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The Business Lawyer

Spring 2024 | Volume 79, Issue 2

Mortgage Regulation Developments: Property Valuation, AI and Marketing, and PACE Assessments

Alexander Leonhardt and Christine M Acree

Mortgage Regulation Developments: Property Valuation, AI and Marketing, and PACE Assessments WONG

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Over the past year, the Consumer Financial Protection Bureau (“CFPB”) and other federal financial regulators have issued rules and guidance that will affect a number of aspects of the mortgage industry.

This year’s survey builds on last year’s survey by cataloging some of the recent developments from the interagency Property Appraisal and Valuation Equity (“PAVE”) task force as well as further developments related to Automated Valuation Models (“AVM”).


Over the past year, the Consumer Financial Protection Bureau (“CFPB”) and other federal financial regulators have issued rules and guidance that will affect a number of aspects of the mortgage industry. This year’s survey builds on last year’s survey by cataloging some of the recent developments from the interagency Property Appraisal and Valuation Equity (“PAVE”) task force as well as further developments related to Automated Valuation Models (“AVM”). In the wake of newsworthy developments in artificial intelligence and machine learning, the CFPB and others have focused on the use of artificial intelligence and digital marketing in both housing finance and other consumer financial products. Finally, this survey addresses the CFPB’s recently issued proposed rules regarding Property Assessed Clean Energy (“PACE”) transactions.

PAVE Task Force Furthers Work Addressing Property Valuations

Appraisal bias—the artificial inflation or deflation of a home’s appraised value based on a prohibited characteristic, such as race—continues to be a pressing topic in the housing market. Although various federal laws have addressed appraisal bias for decades, this topic has recently received a significantly increased degree of attention.

The Task Force on Property Appraisal and Valuation Equity (“PAVE Task Force”), a “first-of-its-kind interagency effort to address inequity in home appraisals, and [to] conduct[] rulemaking to aggressively combat housing discrimination,” was formed to evaluate the “causes, extent, and consequences of appraisal bias” and provide recommendations “to root out racial and ethnic bias in home valuations.” In March 2022, the PAVE Task Force issued its first report, the PAVE Action Plan, summarizing its findings and containing twenty-one commitments for its member agencies divided across five categories: (1) strengthening guardrails against unlawful discrimination in all stages of residential valuation; (2) enhancing fair housing/fair lending enforcement and driving accountability; (3) building a well-trained, accessible, and diverse appraiser workforce; (4) empowering consumers to take action; and (5) obtaining better data to study and monitor valuation bias.

One year to the date after releasing its first report, the PAVE Task Force described critical progress that had been made toward implementing the PAVE Action Plan in a few key areas. The U.S. Department of Housing and Urban Development (“HUD”) awarded $54 million to 182 fair housing organizations to help fund testing for appraisal bias, enforcement activities, and educating local communities throughout the country on this issue. In January 2023, HUD published draft guidance to make it “easier and quicker” for prospective borrowers applying for Federal Housing Administration (“FHA”) insured loans to request a Reconsideration of Value (“ROV”) if the initial property valuation is “lower because of suspected illegal bias.” These actions are designed to empower consumers to “take action against appraisal bias.” A new online help portal was created to teach consumers who “suspect misvaluations due to racial bias” about their rights and how to file a complaint. Additionally, the Appraisal Subcommittee brought together federal agencies and industry experts and held its first hearing on appraisal bias and potential solutions.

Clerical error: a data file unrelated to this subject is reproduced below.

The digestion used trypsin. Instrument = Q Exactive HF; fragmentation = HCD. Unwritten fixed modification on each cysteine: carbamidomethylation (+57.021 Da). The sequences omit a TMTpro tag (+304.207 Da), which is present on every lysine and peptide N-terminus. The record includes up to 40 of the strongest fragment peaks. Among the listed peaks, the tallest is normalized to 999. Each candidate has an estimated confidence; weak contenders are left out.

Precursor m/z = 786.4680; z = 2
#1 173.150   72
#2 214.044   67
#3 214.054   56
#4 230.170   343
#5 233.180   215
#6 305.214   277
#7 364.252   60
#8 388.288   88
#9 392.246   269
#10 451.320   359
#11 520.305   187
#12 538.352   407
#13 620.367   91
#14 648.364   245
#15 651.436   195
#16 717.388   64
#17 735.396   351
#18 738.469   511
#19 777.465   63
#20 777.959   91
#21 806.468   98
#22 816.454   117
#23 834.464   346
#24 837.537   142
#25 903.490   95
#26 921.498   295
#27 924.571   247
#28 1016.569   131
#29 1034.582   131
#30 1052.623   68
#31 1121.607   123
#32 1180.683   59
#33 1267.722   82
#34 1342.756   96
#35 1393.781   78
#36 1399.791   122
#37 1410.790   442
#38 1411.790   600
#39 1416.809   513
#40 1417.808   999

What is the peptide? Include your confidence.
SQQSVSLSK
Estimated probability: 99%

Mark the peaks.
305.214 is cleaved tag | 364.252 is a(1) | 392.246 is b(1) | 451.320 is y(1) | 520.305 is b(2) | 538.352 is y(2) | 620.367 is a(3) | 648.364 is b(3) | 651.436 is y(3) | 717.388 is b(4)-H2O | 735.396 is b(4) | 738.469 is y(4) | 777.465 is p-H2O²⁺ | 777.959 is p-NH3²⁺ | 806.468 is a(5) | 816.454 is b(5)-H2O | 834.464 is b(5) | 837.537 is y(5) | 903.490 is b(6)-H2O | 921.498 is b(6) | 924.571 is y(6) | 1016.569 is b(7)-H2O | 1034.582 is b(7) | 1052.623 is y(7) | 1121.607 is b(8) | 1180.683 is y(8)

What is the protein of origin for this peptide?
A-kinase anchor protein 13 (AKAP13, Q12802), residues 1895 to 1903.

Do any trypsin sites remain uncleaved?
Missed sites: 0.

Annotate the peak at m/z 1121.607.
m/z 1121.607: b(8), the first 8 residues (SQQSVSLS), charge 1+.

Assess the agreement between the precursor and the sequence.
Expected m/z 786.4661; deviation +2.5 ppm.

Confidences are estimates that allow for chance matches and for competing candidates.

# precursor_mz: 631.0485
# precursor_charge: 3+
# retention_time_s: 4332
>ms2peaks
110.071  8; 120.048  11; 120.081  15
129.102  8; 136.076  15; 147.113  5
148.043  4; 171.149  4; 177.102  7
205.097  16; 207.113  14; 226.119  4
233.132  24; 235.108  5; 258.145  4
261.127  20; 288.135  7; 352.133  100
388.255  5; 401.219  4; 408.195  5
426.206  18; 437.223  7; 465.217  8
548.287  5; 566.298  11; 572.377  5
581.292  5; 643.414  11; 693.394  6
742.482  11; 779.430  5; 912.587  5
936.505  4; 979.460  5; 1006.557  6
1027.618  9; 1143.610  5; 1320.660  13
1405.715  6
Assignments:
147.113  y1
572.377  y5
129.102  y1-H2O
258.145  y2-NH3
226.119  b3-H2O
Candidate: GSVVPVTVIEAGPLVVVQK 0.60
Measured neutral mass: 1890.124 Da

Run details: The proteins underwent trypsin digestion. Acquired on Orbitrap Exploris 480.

The Federal Housing Finance Agency (“FHFA”) published its first publicly available Uniform Appraisal Dataset (“UAD”) Aggregate Statistics Data File containing statistics on appraisal records to provide public access to a broad set of data points and appraisal report trends. The FHFA also published UAD Aggregate Statistics Dashboards on its website, making this new data easy to visualize and understand utilizing customized maps and charts.

Steps are being taken to address the goal of developing a well-trained pool of professional appraisers that “loo[k] like the communities [they] serve.” For example, the U.S. Department of Veterans Affairs (“VA”) released guidance enhancing oversight procedures to identify potential discriminatory bias in appraisal reports by its fee panel appraisers and highly recommended relevant staff participate in appraisal bias and fair lending training.

Two years after the PAVE Task Force was created, it announced more “meaningful actions” it would take towards achieving its goals. Additional steps to empower consumers to “take action against appraisal bias” included a new working group to “increase coordination and develop more consistent standards for ROV processes” for approximately two-thirds of new mortgage originations in the market. The UAD Aggregate Statistics are being updated quarterly with new data allowing for further research and transparency to strengthen efforts to “eliminate bias and promote equity in the appraisal sector.” Additional efforts are underway that are “breaking down barriers to entry into the appraisal profession.” A new dashboard shows which states impose requirements to become an appraiser that are more rigorous than the “significant” federal minimum requirements in spite of a purported lack of evidence that some of the extra requirements “produce more ethical, accurate, or credible appraisals.” Work by the Appraisal Subcommittee and other related efforts to encourage states to remove barriers is ongoing.